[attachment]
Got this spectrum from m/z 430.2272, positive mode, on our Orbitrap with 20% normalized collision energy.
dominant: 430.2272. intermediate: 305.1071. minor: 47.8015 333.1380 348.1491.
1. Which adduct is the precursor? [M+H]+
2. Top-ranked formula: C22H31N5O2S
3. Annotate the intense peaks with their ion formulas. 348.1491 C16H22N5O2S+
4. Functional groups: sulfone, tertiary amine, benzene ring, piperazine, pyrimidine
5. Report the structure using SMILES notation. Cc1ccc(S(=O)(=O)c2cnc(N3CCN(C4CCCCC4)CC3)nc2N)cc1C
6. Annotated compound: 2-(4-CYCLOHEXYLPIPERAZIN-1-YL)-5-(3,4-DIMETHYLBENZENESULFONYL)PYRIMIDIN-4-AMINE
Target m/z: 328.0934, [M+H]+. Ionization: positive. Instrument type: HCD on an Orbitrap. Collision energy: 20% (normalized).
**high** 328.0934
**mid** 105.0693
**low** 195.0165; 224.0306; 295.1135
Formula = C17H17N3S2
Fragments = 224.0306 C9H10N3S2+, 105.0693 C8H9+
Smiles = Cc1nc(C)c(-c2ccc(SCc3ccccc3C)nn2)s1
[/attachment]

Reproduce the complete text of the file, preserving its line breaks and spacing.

Got this spectrum from m/z 430.2272, positive mode, on our Orbitrap with 20% normalized collision energy.
dominant: 430.2272. intermediate: 305.1071. minor: 47.8015 333.1380 348.1491.
1. Which adduct is the precursor? [M+H]+
2. Top-ranked formula: C22H31N5O2S
3. Annotate the intense peaks with their ion formulas. 348.1491 C16H22N5O2S+
4. Functional groups: sulfone, tertiary amine, benzene ring, piperazine, pyrimidine
5. Report the structure using SMILES notation. Cc1ccc(S(=O)(=O)c2cnc(N3CCN(C4CCCCC4)CC3)nc2N)cc1C
6. Annotated compound: 2-(4-CYCLOHEXYLPIPERAZIN-1-YL)-5-(3,4-DIMETHYLBENZENESULFONYL)PYRIMIDIN-4-AMINE
Target m/z: 328.0934, [M+H]+. Ionization: positive. Instrument type: HCD on an Orbitrap. Collision energy: 20% (normalized).
**high** 328.0934
**mid** 105.0693
**low** 195.0165; 224.0306; 295.1135
Formula = C17H17N3S2
Fragments = 224.0306 C9H10N3S2+, 105.0693 C8H9+
Smiles = Cc1nc(C)c(-c2ccc(SCc3ccccc3C)nn2)s1